Children's Hospital Colorado

Pediatric Surgery Medical Education Videos

At the Department of Pediatric Surgery at Children's Hospital Colorado, we constantly strive to advance our treatments and innovate surgical techniques to improve outcomes and raise standards of care. We are happy to share that knowledge so children that live in different areas of the country and around the world can also benefit from our continuing research and innovation.

We hope that the shared knowledge in these medical education videos help other pediatric surgeons and providers advance their surgical practices and improve their level of care to children everywhere.

Postoperative pain management after Nuss repair

Pectus excavatum is a condition in which the breastbone is sunken into the chest, often described as a sunken chest or funnel chest. Treatment for this diagnosis is via Nuss repair, which involves placing a metal bar inside the chest to elevate the sternum and achieve a normal chest contour. Past approaches in post-operative pain management include thoracic epidural analgesia or cryoablation. Longer hospital stays are common after a thoracic epidural, prolonged numbness can occur with cryoablation, and both analgesia techniques pose a risk of permanent nerve injury.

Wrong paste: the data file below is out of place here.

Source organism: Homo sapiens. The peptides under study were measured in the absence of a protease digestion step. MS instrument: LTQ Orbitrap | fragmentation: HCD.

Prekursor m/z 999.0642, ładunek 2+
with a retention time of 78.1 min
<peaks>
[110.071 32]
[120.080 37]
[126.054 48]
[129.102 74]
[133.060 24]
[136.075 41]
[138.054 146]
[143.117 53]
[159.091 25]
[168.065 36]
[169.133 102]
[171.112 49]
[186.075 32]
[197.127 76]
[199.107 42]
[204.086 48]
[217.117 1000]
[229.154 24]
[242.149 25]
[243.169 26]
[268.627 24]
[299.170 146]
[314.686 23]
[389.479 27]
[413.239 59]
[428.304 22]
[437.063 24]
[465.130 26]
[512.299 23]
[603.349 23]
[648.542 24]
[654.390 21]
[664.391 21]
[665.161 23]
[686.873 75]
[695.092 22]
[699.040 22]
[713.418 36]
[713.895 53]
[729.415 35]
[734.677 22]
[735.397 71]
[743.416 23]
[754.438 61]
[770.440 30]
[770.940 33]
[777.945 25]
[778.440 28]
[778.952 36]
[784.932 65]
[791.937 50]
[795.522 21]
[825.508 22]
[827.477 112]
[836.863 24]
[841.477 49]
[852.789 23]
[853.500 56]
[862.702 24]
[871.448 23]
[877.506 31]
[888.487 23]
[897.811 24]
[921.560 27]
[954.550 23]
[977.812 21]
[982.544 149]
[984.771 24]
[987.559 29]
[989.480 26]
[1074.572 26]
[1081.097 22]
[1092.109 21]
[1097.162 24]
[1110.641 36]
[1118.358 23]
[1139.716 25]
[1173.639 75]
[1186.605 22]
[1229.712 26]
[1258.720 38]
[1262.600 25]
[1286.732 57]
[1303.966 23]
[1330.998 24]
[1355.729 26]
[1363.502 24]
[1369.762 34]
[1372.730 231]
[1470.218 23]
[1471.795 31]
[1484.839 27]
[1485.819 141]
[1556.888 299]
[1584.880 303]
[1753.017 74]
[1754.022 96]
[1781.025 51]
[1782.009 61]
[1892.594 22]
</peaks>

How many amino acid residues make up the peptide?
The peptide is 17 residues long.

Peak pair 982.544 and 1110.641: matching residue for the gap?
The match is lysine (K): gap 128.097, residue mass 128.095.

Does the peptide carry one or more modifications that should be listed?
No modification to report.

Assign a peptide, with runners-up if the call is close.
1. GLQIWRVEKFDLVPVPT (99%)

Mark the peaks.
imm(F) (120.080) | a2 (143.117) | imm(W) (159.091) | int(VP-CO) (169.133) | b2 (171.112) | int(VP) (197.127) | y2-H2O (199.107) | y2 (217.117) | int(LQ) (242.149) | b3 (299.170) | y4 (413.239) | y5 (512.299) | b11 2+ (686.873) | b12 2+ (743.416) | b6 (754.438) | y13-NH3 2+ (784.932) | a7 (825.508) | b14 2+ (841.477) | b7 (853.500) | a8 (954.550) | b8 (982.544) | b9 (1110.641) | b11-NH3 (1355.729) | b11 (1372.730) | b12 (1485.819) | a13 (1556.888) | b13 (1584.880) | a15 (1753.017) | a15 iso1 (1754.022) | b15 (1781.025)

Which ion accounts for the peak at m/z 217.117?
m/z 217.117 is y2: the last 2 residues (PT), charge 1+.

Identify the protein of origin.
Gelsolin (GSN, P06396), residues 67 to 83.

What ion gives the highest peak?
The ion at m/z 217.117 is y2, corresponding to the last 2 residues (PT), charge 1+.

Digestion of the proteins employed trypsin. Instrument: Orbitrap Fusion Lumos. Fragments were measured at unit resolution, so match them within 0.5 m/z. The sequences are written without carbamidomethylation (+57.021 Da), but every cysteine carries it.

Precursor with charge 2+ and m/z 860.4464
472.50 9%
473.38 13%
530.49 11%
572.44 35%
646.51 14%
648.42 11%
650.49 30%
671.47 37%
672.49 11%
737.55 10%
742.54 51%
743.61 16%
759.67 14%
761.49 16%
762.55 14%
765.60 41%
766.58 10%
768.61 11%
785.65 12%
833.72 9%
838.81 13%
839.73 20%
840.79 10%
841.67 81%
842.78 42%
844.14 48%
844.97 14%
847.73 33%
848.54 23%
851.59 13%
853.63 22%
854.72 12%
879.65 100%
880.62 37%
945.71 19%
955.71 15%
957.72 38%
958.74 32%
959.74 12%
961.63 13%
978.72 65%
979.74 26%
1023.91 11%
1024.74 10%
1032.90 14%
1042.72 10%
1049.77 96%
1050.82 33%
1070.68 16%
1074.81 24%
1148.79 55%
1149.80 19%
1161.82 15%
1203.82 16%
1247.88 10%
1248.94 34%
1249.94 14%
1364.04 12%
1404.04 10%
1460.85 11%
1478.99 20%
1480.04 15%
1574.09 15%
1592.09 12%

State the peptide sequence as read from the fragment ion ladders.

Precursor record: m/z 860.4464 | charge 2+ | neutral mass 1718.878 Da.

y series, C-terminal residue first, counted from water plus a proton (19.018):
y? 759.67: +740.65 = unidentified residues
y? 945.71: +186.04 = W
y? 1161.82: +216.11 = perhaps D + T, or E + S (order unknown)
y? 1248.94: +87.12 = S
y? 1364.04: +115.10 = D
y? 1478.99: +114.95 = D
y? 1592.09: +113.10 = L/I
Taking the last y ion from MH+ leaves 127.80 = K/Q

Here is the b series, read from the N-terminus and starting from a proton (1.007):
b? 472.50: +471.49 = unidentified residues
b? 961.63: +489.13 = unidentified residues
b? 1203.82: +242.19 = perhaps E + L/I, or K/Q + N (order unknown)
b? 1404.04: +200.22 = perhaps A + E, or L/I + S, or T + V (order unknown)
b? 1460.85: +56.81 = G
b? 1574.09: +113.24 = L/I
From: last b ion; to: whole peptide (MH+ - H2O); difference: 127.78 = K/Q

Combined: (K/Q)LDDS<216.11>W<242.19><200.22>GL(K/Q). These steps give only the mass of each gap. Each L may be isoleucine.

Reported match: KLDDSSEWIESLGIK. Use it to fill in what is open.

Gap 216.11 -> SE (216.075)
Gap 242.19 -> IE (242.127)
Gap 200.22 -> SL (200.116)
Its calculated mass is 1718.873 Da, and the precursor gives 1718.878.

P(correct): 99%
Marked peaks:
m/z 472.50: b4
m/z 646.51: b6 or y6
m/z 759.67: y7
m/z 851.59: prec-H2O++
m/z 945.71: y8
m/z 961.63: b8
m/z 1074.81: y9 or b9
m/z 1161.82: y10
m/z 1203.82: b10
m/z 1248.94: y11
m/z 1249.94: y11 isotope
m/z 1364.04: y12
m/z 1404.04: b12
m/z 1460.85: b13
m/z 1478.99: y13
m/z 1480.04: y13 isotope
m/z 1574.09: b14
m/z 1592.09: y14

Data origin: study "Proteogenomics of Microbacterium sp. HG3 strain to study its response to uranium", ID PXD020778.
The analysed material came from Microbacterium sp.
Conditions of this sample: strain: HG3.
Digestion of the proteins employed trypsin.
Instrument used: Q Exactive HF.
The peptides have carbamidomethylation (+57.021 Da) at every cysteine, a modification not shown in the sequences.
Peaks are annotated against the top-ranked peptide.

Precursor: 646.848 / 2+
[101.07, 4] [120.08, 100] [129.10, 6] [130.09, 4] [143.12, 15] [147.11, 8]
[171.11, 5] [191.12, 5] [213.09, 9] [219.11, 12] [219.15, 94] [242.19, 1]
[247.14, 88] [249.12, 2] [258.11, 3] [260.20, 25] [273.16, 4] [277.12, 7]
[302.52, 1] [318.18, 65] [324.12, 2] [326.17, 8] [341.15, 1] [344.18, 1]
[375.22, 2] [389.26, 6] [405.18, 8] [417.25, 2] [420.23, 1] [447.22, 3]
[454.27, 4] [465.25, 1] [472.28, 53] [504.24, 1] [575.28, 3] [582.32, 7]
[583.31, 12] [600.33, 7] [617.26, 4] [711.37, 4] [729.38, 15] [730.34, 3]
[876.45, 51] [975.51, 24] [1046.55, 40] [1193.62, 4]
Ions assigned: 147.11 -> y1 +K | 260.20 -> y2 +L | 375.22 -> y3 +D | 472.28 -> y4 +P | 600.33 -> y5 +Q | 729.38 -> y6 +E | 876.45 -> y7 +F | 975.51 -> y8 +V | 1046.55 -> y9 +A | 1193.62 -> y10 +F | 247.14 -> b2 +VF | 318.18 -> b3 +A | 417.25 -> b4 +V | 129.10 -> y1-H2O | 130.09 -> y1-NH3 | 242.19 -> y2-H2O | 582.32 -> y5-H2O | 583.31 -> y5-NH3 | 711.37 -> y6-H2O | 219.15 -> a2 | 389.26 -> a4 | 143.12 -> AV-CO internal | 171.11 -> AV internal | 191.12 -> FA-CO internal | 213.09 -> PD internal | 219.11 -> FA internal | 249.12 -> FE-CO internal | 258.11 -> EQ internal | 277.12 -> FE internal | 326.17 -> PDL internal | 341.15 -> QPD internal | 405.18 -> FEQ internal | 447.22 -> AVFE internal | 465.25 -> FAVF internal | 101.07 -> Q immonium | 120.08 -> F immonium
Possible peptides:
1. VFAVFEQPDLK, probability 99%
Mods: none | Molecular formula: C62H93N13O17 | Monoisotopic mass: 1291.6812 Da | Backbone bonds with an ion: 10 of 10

In this video, David Bliss, MD, discusses a recent study of erector spinae plane block after Nuss repair for pectus excavatum. The novel technique is a game-changer in mitigating the severe pain following a Nuss procedure.

Congenital Pulmonary Airway Malformation (CPAM)

CPAM is a rare congenital disorder characterized by abnormal cystic lung lesions that originate in utero. These lung lesions are often identified during routine prenatal ultrasound at 20 weeks gestation and continue to enlarge between 20 and 28 weeks. In rare cases, the cystic mass grows so large that it can become life-threatening and require fetal intervention.

In this video, Chris Derderian, MD, and David Patrick, MD, discuss prenatal evaluation and therapies as well as postnatal management. While most babies are born without symptoms and don’t require supplemental oxygen, the providers recommend resection within the first year to prevent malignancies and avoid recurrent infection.

Ceria Therapeutics: treating inflammatory disease

Through research, we discovered that fetuses regenerate tissues, including tendons and heart tissues without scarring. This research continues to help inform treatment for a range of complications, including COVID-associated acute respiratory distress syndrome, colitis and diabetic wounds in children. Ceria Therapeutics was designed to develop novel therapies to treat overactive and nonproductive inflammation to promote healing.

In this video, pediatric and fetal surgeon Ken Liechty, MD, discusses a recent early stage capital and retention award with Carlos Zgheib, PhD. This award will help with the development of novel therapeutics to treat inflammatory disease in children and benefit future patients. By treating the underlying mechanisms of disease, we can improve patients’ lives while saving billions of dollars in healthcare costs.

Inhibition of pressure ulcer development with Nanosilk